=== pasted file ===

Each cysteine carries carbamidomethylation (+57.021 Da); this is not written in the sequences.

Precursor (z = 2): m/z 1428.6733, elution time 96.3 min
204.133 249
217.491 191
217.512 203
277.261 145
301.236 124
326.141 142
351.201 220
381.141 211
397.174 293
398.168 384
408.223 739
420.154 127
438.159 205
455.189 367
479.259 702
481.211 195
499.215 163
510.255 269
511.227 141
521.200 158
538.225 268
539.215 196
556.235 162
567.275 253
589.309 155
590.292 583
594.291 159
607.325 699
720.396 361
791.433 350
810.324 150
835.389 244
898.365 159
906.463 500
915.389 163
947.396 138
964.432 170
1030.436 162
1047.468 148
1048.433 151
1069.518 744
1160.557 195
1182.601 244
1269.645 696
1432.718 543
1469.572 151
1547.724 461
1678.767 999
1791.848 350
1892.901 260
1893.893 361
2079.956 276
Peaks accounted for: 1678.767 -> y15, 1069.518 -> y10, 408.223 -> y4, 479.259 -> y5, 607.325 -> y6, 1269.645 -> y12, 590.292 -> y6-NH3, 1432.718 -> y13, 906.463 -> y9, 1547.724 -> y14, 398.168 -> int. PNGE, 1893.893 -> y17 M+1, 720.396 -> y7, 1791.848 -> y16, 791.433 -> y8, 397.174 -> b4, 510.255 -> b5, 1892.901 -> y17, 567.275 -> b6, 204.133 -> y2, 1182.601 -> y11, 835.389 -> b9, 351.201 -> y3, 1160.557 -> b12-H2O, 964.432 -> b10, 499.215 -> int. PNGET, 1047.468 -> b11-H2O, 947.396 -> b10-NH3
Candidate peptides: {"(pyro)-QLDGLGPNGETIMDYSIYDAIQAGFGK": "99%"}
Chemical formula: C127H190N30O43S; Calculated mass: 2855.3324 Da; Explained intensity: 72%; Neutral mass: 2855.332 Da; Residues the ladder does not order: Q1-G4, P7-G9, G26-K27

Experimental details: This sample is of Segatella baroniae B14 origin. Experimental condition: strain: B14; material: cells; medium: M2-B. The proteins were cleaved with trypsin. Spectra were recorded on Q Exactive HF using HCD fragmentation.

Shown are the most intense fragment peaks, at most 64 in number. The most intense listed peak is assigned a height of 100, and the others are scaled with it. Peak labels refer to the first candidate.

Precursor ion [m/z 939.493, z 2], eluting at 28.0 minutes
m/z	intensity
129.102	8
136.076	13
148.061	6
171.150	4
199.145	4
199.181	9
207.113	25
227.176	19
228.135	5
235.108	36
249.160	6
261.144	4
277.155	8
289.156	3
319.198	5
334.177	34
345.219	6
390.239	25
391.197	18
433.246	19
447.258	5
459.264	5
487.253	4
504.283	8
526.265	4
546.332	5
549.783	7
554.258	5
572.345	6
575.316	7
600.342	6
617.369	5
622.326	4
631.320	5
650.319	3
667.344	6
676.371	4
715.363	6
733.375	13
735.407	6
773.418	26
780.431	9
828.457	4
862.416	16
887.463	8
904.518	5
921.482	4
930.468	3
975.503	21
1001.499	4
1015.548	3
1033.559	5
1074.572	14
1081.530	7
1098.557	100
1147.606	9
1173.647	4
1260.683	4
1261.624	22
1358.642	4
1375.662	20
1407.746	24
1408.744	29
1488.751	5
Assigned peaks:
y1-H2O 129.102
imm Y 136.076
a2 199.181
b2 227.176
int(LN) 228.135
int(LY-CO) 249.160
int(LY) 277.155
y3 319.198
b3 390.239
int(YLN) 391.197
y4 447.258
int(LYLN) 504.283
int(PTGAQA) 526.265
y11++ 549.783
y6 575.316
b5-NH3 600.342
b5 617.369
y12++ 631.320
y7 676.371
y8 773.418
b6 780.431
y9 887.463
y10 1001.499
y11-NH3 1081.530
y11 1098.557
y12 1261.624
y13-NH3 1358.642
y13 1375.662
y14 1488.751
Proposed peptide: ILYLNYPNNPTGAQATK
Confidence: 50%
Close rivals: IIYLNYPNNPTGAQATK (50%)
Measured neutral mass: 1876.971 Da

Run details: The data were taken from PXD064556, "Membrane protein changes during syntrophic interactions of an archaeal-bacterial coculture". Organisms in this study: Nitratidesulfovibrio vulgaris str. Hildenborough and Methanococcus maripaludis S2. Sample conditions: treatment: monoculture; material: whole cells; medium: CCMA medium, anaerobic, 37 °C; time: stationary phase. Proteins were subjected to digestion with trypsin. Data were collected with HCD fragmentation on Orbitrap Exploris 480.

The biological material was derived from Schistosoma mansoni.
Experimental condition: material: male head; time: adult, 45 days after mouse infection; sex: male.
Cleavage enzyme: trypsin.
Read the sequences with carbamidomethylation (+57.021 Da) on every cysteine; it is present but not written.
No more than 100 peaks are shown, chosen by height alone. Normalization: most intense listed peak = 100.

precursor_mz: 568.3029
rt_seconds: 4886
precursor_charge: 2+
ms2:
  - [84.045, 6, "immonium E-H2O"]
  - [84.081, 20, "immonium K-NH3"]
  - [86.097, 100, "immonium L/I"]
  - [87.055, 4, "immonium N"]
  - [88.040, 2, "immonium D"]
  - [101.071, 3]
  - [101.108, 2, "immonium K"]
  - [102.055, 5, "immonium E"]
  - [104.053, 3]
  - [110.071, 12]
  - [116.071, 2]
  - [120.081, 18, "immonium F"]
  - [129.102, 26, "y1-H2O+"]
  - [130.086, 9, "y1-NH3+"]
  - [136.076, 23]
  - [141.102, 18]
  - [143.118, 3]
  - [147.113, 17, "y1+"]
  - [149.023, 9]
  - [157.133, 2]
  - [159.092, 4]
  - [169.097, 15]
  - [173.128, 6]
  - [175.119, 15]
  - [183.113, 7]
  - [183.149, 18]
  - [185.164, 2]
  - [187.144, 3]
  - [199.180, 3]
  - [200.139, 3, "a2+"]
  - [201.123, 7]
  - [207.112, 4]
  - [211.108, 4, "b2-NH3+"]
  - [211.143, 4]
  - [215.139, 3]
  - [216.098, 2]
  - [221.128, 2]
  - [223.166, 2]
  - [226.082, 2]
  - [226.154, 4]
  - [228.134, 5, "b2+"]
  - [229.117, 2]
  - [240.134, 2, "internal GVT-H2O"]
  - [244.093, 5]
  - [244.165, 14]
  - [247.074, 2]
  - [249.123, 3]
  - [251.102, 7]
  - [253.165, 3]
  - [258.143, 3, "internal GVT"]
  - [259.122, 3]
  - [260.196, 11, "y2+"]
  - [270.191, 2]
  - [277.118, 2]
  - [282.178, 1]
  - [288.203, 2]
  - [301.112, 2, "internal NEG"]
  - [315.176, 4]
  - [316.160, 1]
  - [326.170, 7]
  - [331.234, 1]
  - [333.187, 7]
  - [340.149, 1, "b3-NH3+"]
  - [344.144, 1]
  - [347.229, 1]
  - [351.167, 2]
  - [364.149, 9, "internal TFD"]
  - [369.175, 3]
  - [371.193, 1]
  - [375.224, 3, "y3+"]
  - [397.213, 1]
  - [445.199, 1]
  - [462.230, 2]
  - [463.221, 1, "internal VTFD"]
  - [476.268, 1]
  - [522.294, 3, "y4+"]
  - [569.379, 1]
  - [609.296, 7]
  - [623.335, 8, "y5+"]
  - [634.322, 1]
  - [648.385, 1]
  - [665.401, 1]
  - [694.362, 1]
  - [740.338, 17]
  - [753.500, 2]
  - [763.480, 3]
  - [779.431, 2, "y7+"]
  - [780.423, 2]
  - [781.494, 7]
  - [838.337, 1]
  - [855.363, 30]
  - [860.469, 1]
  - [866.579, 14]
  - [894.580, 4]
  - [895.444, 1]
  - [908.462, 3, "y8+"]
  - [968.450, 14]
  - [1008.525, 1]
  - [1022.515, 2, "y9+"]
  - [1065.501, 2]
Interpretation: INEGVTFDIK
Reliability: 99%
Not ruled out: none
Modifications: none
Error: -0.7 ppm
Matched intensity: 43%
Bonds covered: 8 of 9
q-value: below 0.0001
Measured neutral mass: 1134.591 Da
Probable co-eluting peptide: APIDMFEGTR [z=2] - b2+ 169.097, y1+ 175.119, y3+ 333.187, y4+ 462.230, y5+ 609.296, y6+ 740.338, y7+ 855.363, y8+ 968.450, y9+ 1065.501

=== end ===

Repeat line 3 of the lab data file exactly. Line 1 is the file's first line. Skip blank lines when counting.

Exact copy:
204.133 249